Yesterday I visited the 100th Lake in my exploration of lakes on Vancouver Island. Of those 100 lakes visited I paddled 54, some more than once (Trail Pond, Turtle Lake, Mohun Lake, Bear Lake, Somenos Marsh, and Westwood Lake).
The reasons for not paddling 46 of the 100 were varied. Some had no easy access, or the lakes did not look interesting, or I didn't have sufficient time to paddle the lake on the day I was there, or I ended up paddling somewhere better.
I have posted a list of both the lakes visited and the lakes paddled so far here: http://www.stillinthestream.com/files/lakesvisited.html
Of the lakes visited but not paddled, I plan to paddle 24, but only 10 are high on my list. I still have about 30 other lakes to investigate first. I expect to paddle another half dozen before 2009 comes to an end.
Of the 54 lakes paddled so far only a handful were less enjoyable than I expected before visiting them, and only three actually disappointed me (Cedar Lake, Hawthorn Lake, and Darkis Lake). Some others such as Dougan and Echo Lakes turned out to be prettier to look at from the highway than to paddle on (and both suffered from excessive traffic noise).
Afew turned out to be more rewarding than I expected. Anutz and nearby Atluck Lake both overwhelmed me with their interesting shorelines and scenery while Spirit and Grace lakes provided a sense of remoteness and peacefulness that was out of proportion to their setting. Subtle beauty and a satisfyingly untouched quality seem to be the reason for these shallow quiet lakes charm.
Some urban lakes turned out to have surprisingly natural shorelines (Thetis Lake and Westwood Lake) while some wild lakes suffered from overuse as evidenced by severely trampled and eroded shorelines (Spectacle, Peak, and Twin Lake).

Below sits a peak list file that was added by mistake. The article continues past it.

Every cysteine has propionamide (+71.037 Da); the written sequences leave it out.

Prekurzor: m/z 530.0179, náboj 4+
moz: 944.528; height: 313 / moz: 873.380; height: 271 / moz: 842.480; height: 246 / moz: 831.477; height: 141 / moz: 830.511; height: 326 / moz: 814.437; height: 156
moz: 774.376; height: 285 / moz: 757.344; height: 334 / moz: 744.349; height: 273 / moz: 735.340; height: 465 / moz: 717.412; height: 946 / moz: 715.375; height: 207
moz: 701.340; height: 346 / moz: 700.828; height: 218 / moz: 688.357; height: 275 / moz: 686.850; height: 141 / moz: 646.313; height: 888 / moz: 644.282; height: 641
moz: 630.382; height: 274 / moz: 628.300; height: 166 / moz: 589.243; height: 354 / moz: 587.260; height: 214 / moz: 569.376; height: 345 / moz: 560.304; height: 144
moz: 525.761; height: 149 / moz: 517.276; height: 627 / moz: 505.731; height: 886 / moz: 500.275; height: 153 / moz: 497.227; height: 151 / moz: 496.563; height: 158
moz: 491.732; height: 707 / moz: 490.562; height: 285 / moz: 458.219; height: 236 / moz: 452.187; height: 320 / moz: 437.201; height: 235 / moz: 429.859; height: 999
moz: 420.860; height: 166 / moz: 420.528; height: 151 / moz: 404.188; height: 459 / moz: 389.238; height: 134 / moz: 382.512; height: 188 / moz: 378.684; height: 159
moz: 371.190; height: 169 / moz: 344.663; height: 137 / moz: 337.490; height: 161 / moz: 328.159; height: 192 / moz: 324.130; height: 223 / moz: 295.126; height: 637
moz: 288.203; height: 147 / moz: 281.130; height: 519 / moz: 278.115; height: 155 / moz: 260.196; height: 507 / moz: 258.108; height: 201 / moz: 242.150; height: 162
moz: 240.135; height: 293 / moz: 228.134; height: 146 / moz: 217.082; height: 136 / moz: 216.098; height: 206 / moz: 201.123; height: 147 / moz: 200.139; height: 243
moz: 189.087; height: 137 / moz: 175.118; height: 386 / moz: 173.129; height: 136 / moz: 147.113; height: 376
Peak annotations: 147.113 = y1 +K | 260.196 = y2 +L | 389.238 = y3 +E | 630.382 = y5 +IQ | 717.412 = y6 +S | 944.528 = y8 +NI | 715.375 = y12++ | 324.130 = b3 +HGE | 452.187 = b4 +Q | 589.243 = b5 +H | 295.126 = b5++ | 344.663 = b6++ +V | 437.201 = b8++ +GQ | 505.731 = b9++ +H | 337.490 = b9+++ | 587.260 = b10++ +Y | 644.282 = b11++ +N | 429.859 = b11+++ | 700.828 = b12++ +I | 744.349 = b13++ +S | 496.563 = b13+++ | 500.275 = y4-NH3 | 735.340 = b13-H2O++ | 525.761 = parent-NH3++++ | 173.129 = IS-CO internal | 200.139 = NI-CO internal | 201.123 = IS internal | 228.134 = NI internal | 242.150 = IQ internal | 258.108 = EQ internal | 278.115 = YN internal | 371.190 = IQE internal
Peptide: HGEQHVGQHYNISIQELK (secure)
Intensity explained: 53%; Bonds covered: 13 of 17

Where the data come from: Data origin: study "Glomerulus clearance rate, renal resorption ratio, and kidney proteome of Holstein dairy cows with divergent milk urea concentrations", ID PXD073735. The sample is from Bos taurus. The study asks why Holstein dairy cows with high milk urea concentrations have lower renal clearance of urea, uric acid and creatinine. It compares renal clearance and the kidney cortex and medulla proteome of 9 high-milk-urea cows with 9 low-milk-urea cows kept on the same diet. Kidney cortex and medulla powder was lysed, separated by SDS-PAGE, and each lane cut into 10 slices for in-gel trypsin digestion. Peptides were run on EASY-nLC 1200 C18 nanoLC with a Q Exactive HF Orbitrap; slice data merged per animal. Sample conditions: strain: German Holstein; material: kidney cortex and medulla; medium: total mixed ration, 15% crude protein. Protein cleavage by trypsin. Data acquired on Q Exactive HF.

I have learned how much water level can effect the feel of a lake. Somenos Lake dropped 4 or 5 feet over a few months changing the paddling experience significantly, and the exposed beaches of Buttle, Elsie, Darkis, and Klaklakama Lakes detract from otherwise promising locations.
Some of the jewels of the island felt vulnerable and fragile. Mohun and Amor lakes are world class paddling destinations yet active logging throughout the Sayward Forest threatens to reduce the recreational value significantly. Many areas are closed for logging and I will be returning after the fact to see what is left. This whole area should be protected for posterity now. While the logging that is going on is responsible, it's just too pretty an area to scar with clear cuts.
Other gems, like the swamps and lakes of the Stamp and Ash valleys are on private land and at the mercy of the giant forest companies who own them.
Pat Bell, minister of forest and range, said in response to recent questions about the status of large trees on Vancouver Island that sufficient old growth is already protected - the rest is free to be logged. This comment reinforces his January declaration that the old growth ecosystem is amply protected. Mr. Bell sees no reason to protect more forest from the saws. I do.
I witnessed in July of this year one logging truck on the Cowichan Highway (Hwy 18) with three massive tree trunks filling it's trailer. These are very large old-growth trees, and the loggers are obviously active in our woods getting every last one.
I need to learn more about the BC government system and discover if it is possible to bring the aesthetic quality of our wetlands and forest into focus before it is too late. How can such beauty be destroyed for the profit of so few when if they are protected they can benefit so many for so many years to come?
Surely money isn't the only abstract construct that can be extracted from these locations. Should poetry, tranquility, and the healing power of nature feature in my writing? A lake without a large clear cut beside it is significantly more attractive than a lake with a tiny ribbon of trees between it and the surrounding expanses of dead stumps, slash, and torn up soil. Will it help to paint this picture? Can my writing and photography have any effect?